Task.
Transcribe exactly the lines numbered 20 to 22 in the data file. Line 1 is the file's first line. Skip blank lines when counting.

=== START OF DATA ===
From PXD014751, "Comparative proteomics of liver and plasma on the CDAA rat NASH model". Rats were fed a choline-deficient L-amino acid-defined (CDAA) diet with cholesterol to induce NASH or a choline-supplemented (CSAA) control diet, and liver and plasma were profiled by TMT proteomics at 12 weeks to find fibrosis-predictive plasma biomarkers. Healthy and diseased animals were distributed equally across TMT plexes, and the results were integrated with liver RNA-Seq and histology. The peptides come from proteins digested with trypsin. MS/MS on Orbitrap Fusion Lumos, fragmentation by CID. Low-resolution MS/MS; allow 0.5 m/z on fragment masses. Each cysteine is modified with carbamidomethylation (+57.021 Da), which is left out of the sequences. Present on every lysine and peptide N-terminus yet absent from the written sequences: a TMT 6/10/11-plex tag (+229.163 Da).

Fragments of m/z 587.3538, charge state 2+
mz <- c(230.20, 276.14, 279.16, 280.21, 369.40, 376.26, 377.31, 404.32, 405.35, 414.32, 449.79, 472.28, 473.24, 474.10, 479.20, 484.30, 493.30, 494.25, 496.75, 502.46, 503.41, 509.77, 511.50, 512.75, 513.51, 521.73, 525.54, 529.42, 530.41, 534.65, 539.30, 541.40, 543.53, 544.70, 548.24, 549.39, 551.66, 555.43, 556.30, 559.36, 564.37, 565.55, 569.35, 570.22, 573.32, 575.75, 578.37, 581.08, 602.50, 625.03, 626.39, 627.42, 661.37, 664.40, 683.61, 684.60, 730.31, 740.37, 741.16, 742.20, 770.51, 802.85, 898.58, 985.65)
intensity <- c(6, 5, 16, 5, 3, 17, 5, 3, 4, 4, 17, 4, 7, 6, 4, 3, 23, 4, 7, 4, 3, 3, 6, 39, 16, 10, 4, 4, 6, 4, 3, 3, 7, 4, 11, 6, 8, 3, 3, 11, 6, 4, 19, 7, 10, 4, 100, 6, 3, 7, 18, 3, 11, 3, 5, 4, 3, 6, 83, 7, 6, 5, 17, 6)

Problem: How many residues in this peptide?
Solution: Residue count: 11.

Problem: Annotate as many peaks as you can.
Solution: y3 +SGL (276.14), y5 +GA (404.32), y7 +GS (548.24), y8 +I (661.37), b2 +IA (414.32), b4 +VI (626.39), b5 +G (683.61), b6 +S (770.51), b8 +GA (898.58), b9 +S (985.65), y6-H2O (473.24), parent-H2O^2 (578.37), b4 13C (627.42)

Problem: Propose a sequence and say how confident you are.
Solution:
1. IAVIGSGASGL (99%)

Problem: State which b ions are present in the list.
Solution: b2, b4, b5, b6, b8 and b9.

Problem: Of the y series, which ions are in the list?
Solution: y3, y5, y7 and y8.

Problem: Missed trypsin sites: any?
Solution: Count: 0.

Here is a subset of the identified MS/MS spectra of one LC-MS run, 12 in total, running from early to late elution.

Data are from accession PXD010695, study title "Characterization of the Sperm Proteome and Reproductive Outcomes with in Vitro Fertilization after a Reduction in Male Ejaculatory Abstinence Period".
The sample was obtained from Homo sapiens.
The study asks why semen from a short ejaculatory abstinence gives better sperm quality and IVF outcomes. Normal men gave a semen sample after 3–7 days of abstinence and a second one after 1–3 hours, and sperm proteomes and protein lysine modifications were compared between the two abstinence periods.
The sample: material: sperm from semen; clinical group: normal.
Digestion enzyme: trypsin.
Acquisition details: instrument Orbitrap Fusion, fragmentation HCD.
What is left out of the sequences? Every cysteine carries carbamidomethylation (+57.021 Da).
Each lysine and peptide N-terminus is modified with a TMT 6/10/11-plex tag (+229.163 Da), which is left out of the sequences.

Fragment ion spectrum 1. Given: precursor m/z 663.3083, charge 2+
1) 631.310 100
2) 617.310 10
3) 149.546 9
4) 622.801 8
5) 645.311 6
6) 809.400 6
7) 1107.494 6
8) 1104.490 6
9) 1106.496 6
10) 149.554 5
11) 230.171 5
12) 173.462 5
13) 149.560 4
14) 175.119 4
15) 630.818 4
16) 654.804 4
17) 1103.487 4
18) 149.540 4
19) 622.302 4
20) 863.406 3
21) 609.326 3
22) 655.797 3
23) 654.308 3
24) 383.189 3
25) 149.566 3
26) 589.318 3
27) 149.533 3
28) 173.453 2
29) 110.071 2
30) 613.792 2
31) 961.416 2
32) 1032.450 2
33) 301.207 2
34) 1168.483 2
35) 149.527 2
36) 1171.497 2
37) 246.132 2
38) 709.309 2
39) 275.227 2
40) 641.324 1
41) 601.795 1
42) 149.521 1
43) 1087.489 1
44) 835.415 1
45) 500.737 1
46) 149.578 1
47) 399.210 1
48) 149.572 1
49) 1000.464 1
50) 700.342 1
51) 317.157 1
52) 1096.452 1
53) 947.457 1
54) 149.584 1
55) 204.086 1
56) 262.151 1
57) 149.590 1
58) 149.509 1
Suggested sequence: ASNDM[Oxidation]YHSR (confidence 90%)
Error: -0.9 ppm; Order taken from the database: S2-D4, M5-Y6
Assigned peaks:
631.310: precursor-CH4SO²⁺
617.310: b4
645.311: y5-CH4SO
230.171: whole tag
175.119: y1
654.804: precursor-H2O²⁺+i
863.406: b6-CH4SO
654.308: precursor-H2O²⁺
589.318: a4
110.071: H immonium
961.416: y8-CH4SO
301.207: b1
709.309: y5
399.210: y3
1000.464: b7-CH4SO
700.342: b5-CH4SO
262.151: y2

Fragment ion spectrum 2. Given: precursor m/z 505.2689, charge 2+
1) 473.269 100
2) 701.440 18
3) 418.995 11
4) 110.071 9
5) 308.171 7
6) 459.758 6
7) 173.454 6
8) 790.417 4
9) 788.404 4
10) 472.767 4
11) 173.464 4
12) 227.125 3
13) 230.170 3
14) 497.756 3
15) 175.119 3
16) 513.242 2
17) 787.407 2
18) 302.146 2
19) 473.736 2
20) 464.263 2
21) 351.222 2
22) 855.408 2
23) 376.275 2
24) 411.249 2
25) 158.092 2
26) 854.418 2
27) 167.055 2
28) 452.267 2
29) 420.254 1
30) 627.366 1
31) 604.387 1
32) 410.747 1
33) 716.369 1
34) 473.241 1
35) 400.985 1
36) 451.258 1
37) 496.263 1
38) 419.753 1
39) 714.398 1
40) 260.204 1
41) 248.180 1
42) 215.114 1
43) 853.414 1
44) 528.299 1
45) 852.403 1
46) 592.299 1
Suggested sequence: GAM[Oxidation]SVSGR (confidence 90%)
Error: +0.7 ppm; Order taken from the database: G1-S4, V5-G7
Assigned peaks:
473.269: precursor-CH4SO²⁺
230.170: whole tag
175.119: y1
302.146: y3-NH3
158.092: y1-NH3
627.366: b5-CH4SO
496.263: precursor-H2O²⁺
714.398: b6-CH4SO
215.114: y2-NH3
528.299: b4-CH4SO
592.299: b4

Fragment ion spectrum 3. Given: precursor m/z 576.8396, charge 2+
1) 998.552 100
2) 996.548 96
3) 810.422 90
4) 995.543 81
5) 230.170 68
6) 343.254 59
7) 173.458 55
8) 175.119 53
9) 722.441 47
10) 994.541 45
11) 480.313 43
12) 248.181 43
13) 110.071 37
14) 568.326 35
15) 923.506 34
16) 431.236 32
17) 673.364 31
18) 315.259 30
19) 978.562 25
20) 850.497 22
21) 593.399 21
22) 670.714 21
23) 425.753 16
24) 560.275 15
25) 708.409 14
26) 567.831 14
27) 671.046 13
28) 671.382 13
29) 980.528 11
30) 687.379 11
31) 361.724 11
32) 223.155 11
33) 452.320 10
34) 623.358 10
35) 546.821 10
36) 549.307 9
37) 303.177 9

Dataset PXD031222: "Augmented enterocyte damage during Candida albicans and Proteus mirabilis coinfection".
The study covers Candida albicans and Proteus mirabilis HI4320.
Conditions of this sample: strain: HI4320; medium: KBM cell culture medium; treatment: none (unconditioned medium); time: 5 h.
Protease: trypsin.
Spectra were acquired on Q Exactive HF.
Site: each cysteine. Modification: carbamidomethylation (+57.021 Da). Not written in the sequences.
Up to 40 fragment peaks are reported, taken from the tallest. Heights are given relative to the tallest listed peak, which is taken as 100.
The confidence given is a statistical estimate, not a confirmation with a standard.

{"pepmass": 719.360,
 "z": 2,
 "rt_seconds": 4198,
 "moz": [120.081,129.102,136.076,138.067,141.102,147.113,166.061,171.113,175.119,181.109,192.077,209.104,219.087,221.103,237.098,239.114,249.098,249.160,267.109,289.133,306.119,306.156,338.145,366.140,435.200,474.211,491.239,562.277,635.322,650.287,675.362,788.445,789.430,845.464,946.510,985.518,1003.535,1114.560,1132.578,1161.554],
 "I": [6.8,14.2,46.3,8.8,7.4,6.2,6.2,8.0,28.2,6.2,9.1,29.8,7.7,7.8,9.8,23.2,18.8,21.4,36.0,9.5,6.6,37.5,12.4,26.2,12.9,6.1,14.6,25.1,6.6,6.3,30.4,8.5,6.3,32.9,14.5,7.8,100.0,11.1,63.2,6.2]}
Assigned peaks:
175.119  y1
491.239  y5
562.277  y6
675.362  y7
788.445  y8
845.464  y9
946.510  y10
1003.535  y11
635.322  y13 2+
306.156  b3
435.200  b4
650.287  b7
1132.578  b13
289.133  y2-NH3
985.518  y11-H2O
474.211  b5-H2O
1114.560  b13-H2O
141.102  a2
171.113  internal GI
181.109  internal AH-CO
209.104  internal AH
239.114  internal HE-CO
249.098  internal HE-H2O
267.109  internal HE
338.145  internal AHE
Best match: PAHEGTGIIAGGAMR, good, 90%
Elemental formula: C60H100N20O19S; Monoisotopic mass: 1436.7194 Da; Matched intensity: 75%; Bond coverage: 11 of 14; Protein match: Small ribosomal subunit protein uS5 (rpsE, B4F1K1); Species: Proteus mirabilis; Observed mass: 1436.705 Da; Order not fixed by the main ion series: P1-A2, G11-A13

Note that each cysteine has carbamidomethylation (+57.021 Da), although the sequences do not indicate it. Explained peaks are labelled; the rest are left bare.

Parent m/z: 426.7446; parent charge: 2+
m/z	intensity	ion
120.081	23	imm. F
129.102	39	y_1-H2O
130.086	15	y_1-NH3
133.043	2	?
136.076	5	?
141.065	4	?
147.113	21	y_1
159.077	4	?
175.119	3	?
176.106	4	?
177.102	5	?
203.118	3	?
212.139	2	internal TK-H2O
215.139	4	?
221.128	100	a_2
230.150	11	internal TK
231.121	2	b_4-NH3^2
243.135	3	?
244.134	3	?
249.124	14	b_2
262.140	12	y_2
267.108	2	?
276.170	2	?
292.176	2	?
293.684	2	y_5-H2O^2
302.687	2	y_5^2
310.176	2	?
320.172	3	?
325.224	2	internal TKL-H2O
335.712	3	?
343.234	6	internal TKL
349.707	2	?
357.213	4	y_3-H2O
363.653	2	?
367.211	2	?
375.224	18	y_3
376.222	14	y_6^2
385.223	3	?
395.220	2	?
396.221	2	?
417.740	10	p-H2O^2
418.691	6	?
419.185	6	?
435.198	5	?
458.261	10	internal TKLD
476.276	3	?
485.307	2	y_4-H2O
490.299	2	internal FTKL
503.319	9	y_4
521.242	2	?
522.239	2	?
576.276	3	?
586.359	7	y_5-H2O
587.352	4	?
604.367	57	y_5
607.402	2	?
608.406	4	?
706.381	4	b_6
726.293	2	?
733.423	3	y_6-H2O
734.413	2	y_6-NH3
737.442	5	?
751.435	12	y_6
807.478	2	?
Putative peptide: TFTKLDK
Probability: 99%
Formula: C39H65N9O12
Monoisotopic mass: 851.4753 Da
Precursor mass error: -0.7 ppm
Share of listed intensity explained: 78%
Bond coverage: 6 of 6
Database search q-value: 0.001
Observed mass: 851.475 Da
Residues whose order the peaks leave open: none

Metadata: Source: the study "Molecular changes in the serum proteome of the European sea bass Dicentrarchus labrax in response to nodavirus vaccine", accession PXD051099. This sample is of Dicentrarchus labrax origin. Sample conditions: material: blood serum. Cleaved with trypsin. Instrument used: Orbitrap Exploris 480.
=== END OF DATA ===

The sample was obtained from Homo sapiens.
The study asks why semen from a short ejaculatory abstinence gives better sperm quality and IVF outcomes. Normal men gave a semen sample after 3–7 days of abstinence and a second one after 1–3 hours, and sperm proteomes and protein lysine modifications were compared between the two abstinence periods.
The sample: material: sperm from semen; clinical group: normal.